Well last Sunday I decided to take a ride to the LBS to pick up some new handlebar tape and other odds and ends. About halfway home, however, I broke something else. Whoops
That's a Sugino XD crankset on a Long Haul Trucker, or at least what's left of it. You see, I'm an unabashed masher. Or rather I'm trying to mend my ways, but that crank has endured 10-15,000 miles of mashing torque. And it said enough! All looked dreary, right as things were getting positive. You see right now ain't exactly the best with finances thanks to some unexpected medical bills and vehicle repair that totalled more of the cost of the LHT, draining the "slush fund". However, a buddy - a great buddy - sent me this:
Victory!!! He seemingly read my mind as I was looking at other options besides Sugino, confused about them, and was considering dropping the front chainrings a bit in ratio. I previously had 26/36/48t on the front rings, this dumped it down a little - enough! - to 22/32/44t. Which is, frankly, quite perfect as there really is no occasions other than downhill on the highway that I've used the 48/11 combo. And I really don't like riding on the highway, I much rather prefer MUPs and gravel, of which I spend the most time in 36/13. I'm very close in gear inches with the 32/11 combo and might even use the big ring once in a while.
Okay, now on to installation. I was determined to "save money" and install it myself. GO AHEAD AND START LAUGHING NOW. After three days, two LBS trips, and a trip to Lowe's I'm done. Here are the tools purchased to accomplish it:
Park Tools AWS-1 Wrench set
(because I've managed to lose all of my allen tools)
Park Tools AWS-3 wrenches
Park Tools CCP-2 Crank Puller
(no, a rubber mallet will NOT work..
Park Tools BBT-32 BB tool
(this was the only "cheap" item)
Park Tools BBT-9 External BB Tool
(can't have one!)
Park PolyLube assembly lube
Okay, so now I have $100 in tools.. I'm ready, right? Oh no wait! Don't forget a new chain. SRAM-PC951 bought, and ready. I'm not sure about the durability of SRAM chains, but I do like the powerlink. I like it so much that the chain that came off the bike had two. Reasons for that should be obvious by now.
Finally, I'm ready for dis-assembly. You watch videos on the internet and they make it seem.. easy. Guess what? NOPE. They don't account for clyde torque! Eventually after enough arm torque, cursing, and more arm torque - and an hour - I got the old pedals, crank, and bottom bracket out. I then spend another 15 minutes cleaning out the old grease from inside the BB shell, applying new grease, and hoping I got the parts greased enough. Now.. assembly!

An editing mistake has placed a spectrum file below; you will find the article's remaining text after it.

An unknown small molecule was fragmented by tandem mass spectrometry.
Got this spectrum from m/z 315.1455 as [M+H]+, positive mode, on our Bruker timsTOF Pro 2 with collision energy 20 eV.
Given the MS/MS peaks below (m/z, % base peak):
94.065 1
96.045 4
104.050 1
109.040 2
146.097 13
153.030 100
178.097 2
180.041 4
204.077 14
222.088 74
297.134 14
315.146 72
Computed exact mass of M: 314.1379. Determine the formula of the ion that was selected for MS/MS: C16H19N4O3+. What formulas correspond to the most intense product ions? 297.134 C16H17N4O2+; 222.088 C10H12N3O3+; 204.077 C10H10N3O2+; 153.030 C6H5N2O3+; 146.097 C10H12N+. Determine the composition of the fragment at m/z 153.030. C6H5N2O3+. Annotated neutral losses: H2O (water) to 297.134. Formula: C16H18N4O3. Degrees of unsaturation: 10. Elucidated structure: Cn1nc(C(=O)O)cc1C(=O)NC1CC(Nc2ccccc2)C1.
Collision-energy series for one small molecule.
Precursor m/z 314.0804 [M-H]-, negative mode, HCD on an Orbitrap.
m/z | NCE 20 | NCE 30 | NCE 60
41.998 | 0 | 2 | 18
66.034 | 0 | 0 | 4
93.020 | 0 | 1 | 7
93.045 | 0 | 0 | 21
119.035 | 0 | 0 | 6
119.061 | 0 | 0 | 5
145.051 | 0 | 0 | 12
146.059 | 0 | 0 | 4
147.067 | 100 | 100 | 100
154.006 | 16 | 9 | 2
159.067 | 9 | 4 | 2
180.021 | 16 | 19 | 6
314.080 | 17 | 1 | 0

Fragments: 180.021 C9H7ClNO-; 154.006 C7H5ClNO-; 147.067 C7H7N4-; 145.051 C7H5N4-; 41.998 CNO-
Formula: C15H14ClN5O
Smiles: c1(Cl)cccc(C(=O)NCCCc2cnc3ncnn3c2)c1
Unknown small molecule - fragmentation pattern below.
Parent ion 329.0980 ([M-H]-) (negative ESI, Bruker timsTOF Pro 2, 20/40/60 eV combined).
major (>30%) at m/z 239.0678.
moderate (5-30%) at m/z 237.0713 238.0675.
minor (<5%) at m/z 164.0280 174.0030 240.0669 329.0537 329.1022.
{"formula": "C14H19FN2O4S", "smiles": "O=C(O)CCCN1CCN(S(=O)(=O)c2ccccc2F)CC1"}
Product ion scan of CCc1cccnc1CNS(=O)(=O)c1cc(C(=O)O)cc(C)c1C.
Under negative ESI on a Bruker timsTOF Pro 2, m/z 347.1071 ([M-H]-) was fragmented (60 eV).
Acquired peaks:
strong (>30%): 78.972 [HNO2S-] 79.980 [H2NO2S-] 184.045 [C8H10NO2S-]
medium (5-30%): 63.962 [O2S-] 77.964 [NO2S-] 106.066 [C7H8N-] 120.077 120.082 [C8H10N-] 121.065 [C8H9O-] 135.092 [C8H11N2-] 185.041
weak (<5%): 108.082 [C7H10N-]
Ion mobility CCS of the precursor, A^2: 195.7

I went from a 68mm internal square taper BB to an external BB. On paper man that external BB stuff is neat! In practice.. OH GOOD GRIEF WHY DOES THIS THING NOT LINE UP OMG WHY IS THE CRANK NOT GOING IN OMG I CRUSHED THE STUPID TUBE BECAUSE I DIDN'T USE SPACERS OMG I USE SPACERS AND NOW THE OTHER CRANK WON'T GO ON OMG WHAT IS THE DEAL WITH YOU, YOU INFERNAL..
you get the idea
After another 20-30 minutes of cussing and messing with spacers I finally got annoyed and put one spacer on each side, slid the crank in, and put the other crankarm on. I can only thank Shimano for putting notches on the non-drive crankarm to align it, as I can only speculate the amount of cursing and tool-throwing would have ensued had I been left to my own alignment.
Now I'm 90% finished, it looks like the front der will align just fine with the three rings (THANK EVERYTHING that the front der is a friction bar-end), and it spins freely. Here's what it looks like:
I will admit, these external BB cranksets are something awesome! Compared to the infernal pain I went through dis-assembling the square taper crank, the four times I had to disassemble the new set took about a third of the time it took to dis-assemble the old set.
It's also nice to have the tools to do this yourself, even if I may have spent twice what it would have cost to repair it in tools.. BUT THAT'S OK.
Why is it OK?
I'm a Clyde, and I will break it again.